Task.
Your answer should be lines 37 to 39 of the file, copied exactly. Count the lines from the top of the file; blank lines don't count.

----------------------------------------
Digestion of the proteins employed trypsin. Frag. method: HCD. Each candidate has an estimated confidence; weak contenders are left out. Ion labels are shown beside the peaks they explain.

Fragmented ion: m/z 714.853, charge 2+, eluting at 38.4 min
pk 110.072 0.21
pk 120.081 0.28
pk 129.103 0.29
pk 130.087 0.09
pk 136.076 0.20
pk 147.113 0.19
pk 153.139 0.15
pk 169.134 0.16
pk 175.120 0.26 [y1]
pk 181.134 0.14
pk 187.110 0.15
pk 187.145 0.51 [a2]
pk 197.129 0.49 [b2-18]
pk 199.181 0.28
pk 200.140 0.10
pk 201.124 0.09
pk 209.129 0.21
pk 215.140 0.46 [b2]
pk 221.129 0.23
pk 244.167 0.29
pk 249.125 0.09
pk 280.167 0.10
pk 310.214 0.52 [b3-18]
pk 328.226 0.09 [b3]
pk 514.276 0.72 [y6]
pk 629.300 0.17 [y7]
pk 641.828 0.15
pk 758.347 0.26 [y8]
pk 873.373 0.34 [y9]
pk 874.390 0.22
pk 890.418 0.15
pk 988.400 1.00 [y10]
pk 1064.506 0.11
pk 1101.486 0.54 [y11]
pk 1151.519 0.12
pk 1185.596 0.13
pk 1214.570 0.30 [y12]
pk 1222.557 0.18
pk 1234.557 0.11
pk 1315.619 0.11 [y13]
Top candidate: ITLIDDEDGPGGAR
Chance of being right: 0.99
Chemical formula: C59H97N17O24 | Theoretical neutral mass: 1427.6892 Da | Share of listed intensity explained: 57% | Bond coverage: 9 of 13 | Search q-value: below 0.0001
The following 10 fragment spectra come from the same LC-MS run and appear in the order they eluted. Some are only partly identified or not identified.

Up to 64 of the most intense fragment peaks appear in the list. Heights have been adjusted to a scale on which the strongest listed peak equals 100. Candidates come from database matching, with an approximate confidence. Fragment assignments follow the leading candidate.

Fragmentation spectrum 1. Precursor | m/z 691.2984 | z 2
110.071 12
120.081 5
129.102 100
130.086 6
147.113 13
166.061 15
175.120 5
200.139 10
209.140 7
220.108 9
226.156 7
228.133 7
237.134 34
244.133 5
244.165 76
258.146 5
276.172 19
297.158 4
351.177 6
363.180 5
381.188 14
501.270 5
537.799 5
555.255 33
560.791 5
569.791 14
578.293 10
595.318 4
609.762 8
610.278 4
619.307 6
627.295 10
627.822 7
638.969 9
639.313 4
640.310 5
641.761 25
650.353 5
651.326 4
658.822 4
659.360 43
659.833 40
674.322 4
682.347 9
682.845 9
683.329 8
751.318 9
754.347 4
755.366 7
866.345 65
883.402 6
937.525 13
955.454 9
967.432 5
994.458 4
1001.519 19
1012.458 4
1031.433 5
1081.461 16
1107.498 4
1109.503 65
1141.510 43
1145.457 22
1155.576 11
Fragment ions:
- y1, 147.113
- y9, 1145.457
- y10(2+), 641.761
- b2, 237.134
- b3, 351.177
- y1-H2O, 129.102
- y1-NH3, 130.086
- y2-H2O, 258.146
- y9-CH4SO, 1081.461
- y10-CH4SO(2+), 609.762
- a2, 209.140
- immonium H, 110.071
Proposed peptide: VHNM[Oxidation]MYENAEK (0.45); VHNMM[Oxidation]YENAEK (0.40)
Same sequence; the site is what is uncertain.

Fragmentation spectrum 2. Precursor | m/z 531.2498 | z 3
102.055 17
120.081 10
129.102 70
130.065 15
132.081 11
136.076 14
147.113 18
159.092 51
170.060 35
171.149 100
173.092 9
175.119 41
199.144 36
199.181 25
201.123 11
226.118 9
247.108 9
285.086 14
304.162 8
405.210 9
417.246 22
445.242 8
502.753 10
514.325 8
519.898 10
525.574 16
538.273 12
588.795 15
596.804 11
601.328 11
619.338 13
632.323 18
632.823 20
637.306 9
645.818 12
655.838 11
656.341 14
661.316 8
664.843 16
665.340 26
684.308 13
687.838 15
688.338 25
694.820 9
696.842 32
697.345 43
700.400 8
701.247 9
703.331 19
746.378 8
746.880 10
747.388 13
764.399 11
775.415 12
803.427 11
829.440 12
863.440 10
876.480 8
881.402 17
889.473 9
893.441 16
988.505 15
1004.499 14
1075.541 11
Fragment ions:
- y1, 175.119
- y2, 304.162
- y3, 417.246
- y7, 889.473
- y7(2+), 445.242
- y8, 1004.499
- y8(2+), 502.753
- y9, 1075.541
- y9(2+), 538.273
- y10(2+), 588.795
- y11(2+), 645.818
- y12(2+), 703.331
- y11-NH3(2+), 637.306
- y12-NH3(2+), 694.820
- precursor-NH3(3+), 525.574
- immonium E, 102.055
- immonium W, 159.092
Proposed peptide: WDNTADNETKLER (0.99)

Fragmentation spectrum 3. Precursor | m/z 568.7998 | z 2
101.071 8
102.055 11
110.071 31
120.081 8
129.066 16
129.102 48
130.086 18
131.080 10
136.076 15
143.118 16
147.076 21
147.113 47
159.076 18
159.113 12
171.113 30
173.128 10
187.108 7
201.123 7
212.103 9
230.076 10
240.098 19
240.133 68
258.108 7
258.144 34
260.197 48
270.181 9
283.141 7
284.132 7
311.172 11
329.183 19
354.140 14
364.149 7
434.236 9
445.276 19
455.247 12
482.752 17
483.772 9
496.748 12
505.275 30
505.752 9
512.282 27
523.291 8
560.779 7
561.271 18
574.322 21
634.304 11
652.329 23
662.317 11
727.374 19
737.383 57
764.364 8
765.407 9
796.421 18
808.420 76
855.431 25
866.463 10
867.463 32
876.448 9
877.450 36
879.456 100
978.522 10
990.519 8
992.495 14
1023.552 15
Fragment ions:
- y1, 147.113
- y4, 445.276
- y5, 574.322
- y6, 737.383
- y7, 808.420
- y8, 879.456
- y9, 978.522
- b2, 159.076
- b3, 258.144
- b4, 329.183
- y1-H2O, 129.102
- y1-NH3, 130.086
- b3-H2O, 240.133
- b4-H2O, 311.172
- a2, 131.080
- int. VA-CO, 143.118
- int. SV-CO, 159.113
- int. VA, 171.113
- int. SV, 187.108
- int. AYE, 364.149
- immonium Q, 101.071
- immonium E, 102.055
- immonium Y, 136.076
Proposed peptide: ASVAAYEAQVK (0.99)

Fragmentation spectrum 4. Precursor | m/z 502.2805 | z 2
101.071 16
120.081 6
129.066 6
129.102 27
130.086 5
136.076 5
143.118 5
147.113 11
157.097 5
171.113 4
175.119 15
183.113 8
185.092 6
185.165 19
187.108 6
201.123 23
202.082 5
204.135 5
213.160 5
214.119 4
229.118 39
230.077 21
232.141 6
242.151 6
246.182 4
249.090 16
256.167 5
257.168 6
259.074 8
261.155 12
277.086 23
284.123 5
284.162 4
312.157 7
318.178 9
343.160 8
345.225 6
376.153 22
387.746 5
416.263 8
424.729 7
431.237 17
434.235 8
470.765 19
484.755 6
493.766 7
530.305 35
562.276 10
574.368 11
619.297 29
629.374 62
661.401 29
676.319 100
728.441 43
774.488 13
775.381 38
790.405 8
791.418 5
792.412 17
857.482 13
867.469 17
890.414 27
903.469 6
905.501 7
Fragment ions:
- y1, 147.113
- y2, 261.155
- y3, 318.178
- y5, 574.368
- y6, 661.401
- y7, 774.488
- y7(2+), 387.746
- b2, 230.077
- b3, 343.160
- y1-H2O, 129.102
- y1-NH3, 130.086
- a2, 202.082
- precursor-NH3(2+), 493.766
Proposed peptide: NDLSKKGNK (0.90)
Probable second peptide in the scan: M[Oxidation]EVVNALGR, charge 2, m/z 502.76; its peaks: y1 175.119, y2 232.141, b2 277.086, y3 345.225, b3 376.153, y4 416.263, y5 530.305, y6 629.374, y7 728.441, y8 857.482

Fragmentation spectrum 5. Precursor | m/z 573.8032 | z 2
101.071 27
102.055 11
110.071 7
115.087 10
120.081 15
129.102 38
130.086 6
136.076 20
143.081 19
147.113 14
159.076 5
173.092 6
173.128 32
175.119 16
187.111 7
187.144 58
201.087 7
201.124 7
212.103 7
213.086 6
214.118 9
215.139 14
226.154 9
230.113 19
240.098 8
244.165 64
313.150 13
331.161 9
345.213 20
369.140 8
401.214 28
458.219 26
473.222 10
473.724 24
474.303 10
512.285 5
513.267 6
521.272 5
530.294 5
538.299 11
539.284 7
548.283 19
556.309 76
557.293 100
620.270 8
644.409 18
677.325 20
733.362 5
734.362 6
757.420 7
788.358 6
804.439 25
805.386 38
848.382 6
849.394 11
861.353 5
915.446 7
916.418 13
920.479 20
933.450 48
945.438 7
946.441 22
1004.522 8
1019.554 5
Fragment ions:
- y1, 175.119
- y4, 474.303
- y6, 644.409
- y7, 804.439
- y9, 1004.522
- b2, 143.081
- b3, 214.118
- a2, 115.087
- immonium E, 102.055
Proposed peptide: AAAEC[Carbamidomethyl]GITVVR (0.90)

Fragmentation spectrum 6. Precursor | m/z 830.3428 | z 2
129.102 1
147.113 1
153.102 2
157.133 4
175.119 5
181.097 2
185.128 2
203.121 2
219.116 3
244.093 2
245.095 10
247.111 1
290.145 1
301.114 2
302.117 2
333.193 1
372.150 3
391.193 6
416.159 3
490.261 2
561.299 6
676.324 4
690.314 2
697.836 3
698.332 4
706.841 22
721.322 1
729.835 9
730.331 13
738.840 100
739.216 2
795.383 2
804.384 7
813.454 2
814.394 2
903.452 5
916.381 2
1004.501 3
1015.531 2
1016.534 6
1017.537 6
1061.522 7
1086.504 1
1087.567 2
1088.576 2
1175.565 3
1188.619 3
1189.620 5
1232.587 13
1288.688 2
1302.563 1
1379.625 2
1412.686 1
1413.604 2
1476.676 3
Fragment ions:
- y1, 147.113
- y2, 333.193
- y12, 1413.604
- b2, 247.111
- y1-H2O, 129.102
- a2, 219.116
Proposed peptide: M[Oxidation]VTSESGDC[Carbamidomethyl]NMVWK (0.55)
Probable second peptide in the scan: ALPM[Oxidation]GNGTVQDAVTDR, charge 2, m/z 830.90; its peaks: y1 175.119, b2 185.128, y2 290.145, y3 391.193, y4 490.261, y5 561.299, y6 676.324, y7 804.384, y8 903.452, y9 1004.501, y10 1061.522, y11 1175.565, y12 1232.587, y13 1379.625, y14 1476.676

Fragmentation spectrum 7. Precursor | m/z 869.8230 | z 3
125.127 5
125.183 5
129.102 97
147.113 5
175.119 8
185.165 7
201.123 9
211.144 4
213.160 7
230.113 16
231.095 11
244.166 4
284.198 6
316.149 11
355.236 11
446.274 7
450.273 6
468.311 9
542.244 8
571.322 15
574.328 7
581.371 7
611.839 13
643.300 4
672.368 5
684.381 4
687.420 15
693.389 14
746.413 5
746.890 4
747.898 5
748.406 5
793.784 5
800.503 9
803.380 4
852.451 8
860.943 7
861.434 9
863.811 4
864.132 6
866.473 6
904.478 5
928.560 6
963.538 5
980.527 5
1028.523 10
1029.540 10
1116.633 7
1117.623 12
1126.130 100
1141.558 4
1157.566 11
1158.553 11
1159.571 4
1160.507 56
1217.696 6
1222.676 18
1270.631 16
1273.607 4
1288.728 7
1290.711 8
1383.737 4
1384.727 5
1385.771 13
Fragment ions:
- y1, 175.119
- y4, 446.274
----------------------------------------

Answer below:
pk 1151.519 0.12
pk 1185.596 0.13
pk 1214.570 0.30 [y12]